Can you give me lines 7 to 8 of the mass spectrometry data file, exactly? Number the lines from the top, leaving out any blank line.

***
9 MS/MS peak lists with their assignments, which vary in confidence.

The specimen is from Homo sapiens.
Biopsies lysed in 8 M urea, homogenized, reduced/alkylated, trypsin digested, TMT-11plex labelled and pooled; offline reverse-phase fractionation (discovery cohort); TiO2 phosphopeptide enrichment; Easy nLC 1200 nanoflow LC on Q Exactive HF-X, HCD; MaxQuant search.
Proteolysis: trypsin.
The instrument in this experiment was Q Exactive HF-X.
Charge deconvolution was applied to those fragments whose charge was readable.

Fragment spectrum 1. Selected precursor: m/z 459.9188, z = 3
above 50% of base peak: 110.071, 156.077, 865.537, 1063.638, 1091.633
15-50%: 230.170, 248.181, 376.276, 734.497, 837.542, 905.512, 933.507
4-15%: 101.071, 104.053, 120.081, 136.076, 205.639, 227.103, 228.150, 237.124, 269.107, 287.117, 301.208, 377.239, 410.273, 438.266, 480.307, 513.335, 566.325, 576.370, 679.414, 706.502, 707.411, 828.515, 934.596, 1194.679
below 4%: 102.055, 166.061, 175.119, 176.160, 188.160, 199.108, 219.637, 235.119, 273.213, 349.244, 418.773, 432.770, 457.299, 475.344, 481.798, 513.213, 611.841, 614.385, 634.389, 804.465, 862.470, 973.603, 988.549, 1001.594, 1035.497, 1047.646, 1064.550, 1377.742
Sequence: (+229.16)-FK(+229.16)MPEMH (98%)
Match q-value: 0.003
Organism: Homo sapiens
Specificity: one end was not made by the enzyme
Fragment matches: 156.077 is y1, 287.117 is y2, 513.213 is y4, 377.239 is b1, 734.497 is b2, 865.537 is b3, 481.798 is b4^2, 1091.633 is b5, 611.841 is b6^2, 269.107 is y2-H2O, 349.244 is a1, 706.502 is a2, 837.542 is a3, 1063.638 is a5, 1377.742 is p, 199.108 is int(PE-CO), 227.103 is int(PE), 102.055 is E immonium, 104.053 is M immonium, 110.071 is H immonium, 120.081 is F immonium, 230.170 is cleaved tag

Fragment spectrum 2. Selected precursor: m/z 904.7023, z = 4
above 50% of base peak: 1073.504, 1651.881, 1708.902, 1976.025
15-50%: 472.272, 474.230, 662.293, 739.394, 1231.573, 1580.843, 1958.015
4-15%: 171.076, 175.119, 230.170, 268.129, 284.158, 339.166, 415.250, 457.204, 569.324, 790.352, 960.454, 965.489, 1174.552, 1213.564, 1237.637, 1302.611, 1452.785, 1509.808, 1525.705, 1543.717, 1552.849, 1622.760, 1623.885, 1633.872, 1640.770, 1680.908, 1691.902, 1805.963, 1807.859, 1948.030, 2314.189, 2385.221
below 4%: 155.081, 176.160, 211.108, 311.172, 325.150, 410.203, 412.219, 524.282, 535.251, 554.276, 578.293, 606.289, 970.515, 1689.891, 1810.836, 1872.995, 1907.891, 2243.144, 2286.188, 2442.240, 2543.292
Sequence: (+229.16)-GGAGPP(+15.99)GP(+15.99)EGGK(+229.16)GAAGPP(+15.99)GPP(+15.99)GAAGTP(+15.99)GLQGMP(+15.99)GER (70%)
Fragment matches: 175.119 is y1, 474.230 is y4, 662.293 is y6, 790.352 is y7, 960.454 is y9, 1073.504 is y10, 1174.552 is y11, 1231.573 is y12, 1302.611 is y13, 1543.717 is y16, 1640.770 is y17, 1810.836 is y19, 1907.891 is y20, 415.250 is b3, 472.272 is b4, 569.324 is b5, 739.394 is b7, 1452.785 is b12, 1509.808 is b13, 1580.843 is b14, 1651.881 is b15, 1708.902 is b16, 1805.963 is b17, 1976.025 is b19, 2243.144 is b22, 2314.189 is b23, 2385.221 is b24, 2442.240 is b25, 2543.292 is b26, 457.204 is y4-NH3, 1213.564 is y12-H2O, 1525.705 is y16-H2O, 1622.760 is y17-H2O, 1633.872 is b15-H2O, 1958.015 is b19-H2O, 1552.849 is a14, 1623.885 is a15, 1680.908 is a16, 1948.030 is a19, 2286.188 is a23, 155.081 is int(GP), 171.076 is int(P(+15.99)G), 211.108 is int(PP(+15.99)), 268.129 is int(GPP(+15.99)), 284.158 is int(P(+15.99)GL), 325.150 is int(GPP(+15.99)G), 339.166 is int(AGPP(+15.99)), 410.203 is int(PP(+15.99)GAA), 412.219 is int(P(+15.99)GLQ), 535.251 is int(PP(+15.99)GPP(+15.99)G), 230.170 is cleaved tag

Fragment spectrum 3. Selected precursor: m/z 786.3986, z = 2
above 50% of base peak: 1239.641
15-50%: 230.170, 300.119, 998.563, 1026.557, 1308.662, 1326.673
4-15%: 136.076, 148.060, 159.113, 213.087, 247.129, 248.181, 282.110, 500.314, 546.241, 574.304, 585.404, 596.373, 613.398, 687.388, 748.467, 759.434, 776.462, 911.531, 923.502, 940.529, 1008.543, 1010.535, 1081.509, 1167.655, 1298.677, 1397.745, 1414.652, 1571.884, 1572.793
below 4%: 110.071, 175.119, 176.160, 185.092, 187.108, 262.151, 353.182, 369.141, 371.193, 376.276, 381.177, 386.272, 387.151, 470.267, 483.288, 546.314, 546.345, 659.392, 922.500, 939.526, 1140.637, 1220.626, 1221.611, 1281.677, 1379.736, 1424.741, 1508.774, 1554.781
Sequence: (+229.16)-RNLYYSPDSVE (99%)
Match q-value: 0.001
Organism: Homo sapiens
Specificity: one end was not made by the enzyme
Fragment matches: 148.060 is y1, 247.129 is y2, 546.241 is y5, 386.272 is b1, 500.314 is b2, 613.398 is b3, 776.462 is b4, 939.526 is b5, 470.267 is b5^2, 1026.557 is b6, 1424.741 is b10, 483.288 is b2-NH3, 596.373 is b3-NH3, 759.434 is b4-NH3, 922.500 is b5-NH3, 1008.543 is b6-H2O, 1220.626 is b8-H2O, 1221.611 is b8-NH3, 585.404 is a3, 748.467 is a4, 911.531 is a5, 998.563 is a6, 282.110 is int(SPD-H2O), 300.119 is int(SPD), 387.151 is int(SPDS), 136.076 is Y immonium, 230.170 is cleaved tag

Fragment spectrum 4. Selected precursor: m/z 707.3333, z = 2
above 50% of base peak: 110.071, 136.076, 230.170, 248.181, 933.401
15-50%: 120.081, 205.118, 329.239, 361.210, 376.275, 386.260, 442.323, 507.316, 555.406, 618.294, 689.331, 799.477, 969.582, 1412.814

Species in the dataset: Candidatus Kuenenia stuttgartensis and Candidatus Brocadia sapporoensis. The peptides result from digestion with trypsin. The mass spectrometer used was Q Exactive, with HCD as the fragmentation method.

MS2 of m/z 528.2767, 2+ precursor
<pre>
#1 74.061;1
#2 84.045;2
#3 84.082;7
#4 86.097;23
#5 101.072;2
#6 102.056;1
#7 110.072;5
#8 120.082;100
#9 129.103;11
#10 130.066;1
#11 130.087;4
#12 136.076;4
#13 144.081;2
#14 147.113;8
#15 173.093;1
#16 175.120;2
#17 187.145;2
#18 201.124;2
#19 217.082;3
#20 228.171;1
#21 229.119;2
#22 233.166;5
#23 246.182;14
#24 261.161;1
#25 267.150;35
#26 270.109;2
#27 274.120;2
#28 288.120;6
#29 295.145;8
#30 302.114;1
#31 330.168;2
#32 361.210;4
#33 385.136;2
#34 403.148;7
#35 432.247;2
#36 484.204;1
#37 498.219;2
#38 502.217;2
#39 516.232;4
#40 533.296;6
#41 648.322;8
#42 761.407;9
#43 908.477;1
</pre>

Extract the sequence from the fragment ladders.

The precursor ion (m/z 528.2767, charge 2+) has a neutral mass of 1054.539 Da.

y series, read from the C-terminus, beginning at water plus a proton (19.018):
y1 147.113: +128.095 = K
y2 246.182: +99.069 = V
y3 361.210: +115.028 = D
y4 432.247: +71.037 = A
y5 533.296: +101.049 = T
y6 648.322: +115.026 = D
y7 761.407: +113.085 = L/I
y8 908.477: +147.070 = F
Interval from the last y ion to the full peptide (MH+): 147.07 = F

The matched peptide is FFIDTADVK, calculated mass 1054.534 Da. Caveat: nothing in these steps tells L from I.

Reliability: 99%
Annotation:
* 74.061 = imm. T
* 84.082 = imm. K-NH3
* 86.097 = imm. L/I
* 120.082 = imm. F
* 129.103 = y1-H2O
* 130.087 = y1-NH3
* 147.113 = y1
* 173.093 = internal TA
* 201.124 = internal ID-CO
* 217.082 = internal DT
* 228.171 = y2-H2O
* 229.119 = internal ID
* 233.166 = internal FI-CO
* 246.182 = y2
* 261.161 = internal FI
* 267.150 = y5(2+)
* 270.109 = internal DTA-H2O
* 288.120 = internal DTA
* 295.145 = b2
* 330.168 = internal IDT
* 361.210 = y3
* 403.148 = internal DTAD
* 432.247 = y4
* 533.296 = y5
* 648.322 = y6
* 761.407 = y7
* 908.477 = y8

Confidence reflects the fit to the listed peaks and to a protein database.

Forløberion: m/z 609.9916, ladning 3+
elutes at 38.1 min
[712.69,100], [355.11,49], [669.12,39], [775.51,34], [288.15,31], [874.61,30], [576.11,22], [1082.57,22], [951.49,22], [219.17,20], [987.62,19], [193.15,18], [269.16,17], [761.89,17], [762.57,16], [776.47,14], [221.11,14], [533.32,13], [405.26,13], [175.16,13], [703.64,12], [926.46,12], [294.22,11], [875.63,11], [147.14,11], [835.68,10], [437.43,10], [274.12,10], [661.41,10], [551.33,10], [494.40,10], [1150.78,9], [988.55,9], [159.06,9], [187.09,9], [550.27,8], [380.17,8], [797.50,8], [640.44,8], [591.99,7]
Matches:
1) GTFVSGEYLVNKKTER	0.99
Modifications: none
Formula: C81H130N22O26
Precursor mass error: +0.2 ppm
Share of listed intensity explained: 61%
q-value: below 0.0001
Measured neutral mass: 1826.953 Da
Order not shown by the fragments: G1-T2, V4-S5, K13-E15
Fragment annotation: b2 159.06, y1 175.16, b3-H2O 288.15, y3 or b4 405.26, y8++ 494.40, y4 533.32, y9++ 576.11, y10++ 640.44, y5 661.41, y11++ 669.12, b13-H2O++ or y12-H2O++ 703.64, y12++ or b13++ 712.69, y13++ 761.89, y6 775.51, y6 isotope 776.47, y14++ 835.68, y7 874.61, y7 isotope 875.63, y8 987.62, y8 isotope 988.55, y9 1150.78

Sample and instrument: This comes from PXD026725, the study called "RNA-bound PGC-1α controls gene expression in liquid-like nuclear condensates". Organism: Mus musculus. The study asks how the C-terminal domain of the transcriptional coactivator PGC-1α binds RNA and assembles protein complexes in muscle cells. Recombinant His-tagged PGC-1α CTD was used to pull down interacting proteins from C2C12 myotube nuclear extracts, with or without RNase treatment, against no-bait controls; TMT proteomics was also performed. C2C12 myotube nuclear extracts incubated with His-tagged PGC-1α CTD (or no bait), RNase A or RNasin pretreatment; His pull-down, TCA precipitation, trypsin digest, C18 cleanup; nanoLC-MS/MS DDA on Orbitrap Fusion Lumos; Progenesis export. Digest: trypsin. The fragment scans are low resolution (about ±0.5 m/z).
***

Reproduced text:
Fragment spectrum 1. Selected precursor: m/z 459.9188, z = 3
above 50% of base peak: 110.071, 156.077, 865.537, 1063.638, 1091.633